Promoting Sportsmanship in Youth Sports: Perspectives from Sport Psychology; Sport Psychology Provides Crucial Insights for Improving Behavior in Sport

Article excerpt

This article provides theoretical and practical information about sportsmanship in youth sports. The authors first define the concept of sportsmanship and discuss how competition influences it; then, a brief overview of the theoretical underpinnings of sportsmanship and relevant empirical findings from physical education and sport environments are provided. Next, the article reviews two recent initiatives, from Australia and the United States, that were developed and implemented to deal with recent behavioral issues in sport. Lastly, the authors make suggestions that can be implemented by today's practitioners to make their sporting environments better for all involved.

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What is sportsmanship? In today's sporting culture, most people would find it difficult to give a clear definition of the term and would defer to the "I know it when I see it" approach. Unfortunately, to some youth sport participants, coaches, and parents, the practical application of the concept has been reduced to little more than the mandatory shaking of hands at the end of a game.

The National Collegiate Athletic Association (NCAA, 2003) defined the concept as the

  set of behaviors to be exhibited by athletes, coaches, officials,
  administrators and fans (parents) in athletic competition. These
  behaviors are based on such fundamental values as respect, fairness,
  civility, honesty, and responsibility. (p. 15)

Taking the concept a step further, the NCAA's bylaws state that those associated with intercollegiate athletics must also abide by a code of ethical conduct that is defined as the

  set of guiding principles with which each person follows the letter
  and spirit of the rules. Such conduct reflects a higher standard than
  law because it includes, among other principles, fundamental values
  that define sportsmanship. (NCAA, 2003, p. 15).

Shields and Bredemeier (1995) emphasize these values in their succinct definition of sportsmanship as the virtue of coordinating play with competition "in light of moral goals."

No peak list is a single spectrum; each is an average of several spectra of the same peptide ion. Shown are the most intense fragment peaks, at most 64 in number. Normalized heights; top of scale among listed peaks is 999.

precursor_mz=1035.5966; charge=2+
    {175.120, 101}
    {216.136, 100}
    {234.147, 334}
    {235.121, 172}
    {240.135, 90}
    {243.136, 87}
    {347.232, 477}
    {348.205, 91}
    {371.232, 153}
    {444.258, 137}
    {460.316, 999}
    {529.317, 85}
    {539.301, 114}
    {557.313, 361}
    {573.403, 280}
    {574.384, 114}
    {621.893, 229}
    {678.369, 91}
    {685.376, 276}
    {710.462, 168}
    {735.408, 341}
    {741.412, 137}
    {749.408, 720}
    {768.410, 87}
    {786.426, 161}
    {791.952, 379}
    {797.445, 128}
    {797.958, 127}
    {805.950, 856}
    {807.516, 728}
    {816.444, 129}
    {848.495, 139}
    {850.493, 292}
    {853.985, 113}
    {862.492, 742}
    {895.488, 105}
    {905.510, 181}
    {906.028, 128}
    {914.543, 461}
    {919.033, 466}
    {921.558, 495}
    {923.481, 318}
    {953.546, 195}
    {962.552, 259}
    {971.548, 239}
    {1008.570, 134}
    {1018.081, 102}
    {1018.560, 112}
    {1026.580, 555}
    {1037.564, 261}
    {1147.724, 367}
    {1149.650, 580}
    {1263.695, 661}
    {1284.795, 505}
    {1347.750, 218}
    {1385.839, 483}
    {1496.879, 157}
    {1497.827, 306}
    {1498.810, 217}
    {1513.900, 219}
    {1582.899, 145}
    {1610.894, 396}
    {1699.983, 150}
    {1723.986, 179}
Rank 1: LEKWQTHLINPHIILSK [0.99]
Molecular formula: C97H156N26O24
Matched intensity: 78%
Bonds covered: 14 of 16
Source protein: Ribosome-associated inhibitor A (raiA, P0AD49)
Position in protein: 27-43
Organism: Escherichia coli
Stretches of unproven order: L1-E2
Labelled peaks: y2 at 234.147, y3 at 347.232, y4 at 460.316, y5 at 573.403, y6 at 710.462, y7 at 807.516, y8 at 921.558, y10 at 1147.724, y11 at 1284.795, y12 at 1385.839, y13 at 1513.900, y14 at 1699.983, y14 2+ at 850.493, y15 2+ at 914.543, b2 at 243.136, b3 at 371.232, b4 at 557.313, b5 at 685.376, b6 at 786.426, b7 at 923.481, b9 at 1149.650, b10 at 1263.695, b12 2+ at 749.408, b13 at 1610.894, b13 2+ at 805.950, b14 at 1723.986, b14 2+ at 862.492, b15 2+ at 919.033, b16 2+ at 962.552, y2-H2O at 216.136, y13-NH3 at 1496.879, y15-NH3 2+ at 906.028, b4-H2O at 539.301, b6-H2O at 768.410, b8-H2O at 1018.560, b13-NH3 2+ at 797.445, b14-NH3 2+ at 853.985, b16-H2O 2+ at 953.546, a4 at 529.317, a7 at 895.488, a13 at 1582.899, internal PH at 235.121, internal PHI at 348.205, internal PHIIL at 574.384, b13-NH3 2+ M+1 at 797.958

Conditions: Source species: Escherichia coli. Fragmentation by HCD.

Competition and Sportsmanship

Competition is inextricably linked to sportsmanship. Psychologists distinguish between two "orientations" that people have toward competition: ego orientation and task orientation. Individuals driven by ego orientation choose to compete in order to beat their opponents. Through winning, they seek to affirm and display their superiority. To individuals with strong ego orientations, winning is achieved by all means and at all costs, even if it means cheating or hurting their opponents. Other people are driven by task orientation. Competitors with strong task orientation concentrate their energies not on winning, but on the task at hand. These individuals choose to enter into competition in order to continually improve their skills. Competition thereby becomes a contest with themselves. They focus on setting personal performance goals that are part of larger goals. It should be noted that this line of research has demonstrated that both constructs exist simultaneously in individuals; however, the relative degree of each construct will vary (Sleek, 1996).

When ego orientation is dominant, sportsmanship takes the back seat. Unfortunately, today's sport culture, especially the model of professional sports, enhances this view of competition and thereby undermines the development of sportsmanship in young athletes. Among some selfish and self-absorbed professional athletes, gracious losers and winners are hard to find. Instead, attempts to cheat, taunting, and head butting are the norm. When youth sport participants are constantly exposed to such models, it is no wonder that they show little sportsmanship and respect for their opponents.

Research suggests that ego orientation is common among youth sport participants. One study, for example, found that 84 percent of teenage soccer players reported that they would deliberately foul an opponent to keep her or him from scoring (Raspberry, 1998). …